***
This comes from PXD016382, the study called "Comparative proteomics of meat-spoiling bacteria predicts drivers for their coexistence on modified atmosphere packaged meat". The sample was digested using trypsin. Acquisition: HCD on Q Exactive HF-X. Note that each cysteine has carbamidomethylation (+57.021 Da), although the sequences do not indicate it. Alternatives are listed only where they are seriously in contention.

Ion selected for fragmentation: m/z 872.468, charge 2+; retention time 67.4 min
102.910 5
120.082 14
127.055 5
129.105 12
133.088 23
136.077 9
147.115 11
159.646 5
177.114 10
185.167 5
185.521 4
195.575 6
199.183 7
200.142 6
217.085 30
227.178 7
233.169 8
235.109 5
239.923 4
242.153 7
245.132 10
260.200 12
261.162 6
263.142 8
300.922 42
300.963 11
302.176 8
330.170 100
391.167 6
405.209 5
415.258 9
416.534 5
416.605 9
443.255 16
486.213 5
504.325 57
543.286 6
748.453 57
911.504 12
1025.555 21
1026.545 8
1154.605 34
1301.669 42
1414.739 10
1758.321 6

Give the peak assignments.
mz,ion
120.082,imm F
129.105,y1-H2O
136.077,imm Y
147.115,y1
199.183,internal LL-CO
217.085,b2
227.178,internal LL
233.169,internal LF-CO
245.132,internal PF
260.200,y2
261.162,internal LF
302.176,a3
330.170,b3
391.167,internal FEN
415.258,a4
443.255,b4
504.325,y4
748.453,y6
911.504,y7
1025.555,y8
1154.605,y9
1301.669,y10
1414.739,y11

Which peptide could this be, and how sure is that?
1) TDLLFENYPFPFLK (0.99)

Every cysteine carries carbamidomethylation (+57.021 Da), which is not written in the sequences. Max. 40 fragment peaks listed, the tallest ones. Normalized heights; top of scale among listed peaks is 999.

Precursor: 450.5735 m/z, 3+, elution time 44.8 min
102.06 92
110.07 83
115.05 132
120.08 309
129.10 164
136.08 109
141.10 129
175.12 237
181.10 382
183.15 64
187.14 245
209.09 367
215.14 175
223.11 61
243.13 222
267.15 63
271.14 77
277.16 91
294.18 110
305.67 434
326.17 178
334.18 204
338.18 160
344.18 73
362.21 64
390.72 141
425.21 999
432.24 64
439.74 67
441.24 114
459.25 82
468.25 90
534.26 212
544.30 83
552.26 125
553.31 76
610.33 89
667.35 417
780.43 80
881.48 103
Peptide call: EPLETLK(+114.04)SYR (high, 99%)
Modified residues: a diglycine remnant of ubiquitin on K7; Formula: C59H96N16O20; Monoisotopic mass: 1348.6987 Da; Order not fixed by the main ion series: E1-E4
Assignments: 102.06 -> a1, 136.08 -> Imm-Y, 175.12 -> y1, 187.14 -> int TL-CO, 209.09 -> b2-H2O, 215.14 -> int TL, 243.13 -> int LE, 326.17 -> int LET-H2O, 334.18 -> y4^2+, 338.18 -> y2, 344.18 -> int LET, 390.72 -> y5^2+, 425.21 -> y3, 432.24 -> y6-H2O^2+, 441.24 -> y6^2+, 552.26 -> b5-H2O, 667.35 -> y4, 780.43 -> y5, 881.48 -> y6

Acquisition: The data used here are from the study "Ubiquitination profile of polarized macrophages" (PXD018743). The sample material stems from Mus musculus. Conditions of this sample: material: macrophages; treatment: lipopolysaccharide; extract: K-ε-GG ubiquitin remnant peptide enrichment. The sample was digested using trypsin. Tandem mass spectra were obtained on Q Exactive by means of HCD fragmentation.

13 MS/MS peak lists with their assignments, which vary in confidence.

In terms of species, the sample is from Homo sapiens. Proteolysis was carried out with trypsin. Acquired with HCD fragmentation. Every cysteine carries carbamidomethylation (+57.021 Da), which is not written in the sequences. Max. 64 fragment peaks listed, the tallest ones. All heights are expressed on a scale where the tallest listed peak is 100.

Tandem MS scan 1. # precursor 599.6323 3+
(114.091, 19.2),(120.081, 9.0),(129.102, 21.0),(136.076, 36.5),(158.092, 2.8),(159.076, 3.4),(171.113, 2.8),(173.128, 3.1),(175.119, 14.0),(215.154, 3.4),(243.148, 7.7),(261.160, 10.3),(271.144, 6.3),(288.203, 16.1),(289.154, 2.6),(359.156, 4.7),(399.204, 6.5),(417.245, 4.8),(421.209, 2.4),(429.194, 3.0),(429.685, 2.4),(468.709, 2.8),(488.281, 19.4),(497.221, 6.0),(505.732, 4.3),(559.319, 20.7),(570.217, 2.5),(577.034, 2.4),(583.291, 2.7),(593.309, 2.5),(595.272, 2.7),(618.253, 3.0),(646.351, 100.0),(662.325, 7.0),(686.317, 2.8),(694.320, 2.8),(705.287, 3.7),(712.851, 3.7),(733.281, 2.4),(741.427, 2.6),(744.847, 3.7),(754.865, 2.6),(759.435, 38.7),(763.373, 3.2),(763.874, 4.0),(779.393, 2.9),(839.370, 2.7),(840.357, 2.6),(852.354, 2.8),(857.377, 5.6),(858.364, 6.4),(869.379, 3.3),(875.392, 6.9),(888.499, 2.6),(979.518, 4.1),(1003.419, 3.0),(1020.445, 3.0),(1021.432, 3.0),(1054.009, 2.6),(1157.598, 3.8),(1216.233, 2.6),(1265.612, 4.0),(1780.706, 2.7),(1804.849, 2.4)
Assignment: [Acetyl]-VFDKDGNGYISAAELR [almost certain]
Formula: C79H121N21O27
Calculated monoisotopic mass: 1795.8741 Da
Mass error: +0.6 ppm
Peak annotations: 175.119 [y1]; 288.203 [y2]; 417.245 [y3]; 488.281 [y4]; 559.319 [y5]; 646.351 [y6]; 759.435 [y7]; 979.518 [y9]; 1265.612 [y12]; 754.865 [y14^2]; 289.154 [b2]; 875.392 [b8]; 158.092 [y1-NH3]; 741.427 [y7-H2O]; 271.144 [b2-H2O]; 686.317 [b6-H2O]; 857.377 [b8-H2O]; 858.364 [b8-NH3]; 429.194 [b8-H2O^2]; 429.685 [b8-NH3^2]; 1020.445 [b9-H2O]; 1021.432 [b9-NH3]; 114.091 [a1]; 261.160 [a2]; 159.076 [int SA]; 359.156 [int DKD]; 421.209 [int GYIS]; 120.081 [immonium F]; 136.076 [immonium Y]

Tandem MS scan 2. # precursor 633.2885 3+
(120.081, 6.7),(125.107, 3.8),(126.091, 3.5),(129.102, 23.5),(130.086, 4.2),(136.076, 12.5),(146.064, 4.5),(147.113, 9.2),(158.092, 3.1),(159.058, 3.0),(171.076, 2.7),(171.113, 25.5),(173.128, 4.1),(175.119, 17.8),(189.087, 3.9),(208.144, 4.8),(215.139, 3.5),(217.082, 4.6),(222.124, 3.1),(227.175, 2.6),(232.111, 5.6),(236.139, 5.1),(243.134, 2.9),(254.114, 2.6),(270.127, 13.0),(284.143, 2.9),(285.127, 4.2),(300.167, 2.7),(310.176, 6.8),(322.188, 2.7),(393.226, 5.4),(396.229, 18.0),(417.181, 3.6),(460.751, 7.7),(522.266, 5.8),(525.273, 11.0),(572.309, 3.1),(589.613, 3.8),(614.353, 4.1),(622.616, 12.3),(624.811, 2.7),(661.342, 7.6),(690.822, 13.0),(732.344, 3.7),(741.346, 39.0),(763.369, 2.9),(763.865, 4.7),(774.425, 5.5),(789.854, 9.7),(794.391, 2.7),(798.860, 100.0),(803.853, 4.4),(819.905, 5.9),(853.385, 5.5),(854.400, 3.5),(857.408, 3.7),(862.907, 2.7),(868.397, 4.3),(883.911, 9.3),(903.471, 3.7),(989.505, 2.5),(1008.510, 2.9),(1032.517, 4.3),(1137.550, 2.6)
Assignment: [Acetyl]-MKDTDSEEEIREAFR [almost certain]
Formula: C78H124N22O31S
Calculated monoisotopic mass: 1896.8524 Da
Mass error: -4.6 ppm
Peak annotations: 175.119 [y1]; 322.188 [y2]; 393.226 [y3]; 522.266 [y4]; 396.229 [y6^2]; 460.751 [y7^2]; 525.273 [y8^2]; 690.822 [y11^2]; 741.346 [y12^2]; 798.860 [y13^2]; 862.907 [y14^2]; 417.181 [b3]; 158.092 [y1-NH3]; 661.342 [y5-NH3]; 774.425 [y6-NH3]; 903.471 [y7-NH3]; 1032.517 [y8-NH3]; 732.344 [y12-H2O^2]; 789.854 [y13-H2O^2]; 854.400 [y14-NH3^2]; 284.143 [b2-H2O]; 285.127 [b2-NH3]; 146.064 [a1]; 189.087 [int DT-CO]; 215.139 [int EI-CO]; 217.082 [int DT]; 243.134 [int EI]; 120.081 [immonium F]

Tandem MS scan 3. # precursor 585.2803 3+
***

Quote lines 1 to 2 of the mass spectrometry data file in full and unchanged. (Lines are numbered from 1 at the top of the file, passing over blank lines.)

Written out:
This comes from PXD016382, the study called "Comparative proteomics of meat-spoiling bacteria predicts drivers for their coexistence on modified atmosphere packaged meat". The sample was digested using trypsin. Acquisition: HCD on Q Exactive HF-X. Note that each cysteine has carbamidomethylation (+57.021 Da), although the sequences do not indicate it. Alternatives are listed only where they are seriously in contention.

Ion selected for fragmentation: m/z 872.468, charge 2+; retention time 67.4 min